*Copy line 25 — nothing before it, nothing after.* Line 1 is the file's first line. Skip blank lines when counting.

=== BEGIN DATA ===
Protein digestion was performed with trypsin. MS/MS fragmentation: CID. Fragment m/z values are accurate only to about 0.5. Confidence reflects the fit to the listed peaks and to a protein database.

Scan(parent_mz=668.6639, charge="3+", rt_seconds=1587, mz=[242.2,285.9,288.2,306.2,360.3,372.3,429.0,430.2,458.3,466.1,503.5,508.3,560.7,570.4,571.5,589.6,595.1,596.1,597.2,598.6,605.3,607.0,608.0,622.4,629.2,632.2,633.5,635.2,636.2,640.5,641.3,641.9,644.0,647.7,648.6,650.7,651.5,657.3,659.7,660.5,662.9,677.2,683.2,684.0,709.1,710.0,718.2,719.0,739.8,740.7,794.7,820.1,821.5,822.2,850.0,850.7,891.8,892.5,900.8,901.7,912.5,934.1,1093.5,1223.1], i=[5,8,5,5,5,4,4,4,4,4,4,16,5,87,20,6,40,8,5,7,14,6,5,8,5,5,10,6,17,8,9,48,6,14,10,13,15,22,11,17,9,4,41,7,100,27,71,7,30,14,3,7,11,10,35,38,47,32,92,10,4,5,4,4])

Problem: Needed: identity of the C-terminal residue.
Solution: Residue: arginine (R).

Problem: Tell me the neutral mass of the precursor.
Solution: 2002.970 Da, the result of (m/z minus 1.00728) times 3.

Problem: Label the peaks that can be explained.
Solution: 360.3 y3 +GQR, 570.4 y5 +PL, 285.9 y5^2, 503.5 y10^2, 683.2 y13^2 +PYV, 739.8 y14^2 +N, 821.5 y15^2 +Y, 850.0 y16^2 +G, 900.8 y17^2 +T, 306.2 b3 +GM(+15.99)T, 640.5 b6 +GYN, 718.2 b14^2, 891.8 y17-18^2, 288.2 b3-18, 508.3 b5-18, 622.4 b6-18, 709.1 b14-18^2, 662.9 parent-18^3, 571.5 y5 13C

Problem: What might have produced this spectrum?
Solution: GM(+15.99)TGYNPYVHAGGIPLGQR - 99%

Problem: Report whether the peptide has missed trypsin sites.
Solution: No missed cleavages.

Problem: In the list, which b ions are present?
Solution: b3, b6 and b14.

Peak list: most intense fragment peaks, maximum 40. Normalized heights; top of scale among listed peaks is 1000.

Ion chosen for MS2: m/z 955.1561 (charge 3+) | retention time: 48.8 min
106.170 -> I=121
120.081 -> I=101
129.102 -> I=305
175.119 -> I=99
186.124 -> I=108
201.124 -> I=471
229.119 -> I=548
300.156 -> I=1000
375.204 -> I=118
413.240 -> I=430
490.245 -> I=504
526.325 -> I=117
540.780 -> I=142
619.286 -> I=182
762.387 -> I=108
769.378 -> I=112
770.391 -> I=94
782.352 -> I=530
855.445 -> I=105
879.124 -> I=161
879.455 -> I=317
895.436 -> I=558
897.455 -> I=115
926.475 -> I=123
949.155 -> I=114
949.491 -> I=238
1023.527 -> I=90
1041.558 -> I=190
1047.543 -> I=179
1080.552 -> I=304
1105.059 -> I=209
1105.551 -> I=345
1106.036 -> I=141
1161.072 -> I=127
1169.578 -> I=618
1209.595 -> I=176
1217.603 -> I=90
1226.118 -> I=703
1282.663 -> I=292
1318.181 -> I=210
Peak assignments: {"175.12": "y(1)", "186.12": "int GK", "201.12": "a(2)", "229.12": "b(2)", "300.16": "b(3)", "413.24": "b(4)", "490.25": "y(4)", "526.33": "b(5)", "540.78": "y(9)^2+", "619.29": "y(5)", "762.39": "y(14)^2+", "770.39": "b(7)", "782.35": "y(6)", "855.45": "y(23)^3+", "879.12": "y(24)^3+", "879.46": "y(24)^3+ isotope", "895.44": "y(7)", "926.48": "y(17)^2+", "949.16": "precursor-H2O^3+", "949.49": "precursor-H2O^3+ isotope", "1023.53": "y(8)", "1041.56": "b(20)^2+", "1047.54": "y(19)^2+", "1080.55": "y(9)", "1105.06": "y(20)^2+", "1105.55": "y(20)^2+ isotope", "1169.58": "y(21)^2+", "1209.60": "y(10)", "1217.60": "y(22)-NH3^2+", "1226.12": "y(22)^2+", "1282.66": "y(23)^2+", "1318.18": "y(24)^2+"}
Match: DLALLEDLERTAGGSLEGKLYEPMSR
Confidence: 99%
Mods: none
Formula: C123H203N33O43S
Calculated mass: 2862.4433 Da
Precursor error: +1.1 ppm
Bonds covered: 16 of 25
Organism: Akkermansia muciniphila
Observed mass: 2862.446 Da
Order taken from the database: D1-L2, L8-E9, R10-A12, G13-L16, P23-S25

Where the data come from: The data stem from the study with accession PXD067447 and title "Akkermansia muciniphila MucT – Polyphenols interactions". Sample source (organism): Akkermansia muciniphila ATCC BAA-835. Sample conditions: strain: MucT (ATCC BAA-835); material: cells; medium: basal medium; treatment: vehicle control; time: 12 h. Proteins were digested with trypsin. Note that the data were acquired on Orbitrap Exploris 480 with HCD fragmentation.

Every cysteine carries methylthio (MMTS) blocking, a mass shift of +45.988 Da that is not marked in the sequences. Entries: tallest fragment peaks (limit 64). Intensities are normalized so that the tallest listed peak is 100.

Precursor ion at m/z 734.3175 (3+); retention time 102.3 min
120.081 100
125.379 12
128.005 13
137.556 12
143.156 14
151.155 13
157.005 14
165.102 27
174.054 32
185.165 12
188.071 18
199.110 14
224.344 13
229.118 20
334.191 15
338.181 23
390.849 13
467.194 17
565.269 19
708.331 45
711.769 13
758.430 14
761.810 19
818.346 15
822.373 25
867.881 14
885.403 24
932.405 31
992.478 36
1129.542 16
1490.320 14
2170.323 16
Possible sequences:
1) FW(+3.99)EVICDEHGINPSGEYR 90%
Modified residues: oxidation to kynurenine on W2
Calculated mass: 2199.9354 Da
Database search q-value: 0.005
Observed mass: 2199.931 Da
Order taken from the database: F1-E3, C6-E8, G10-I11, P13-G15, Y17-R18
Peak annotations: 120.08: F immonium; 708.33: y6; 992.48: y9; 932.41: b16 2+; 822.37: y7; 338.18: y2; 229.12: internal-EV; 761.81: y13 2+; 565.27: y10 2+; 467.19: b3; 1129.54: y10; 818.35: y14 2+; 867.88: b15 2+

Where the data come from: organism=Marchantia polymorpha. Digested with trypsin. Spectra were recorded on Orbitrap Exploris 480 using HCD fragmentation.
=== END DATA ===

375.204 -> I=118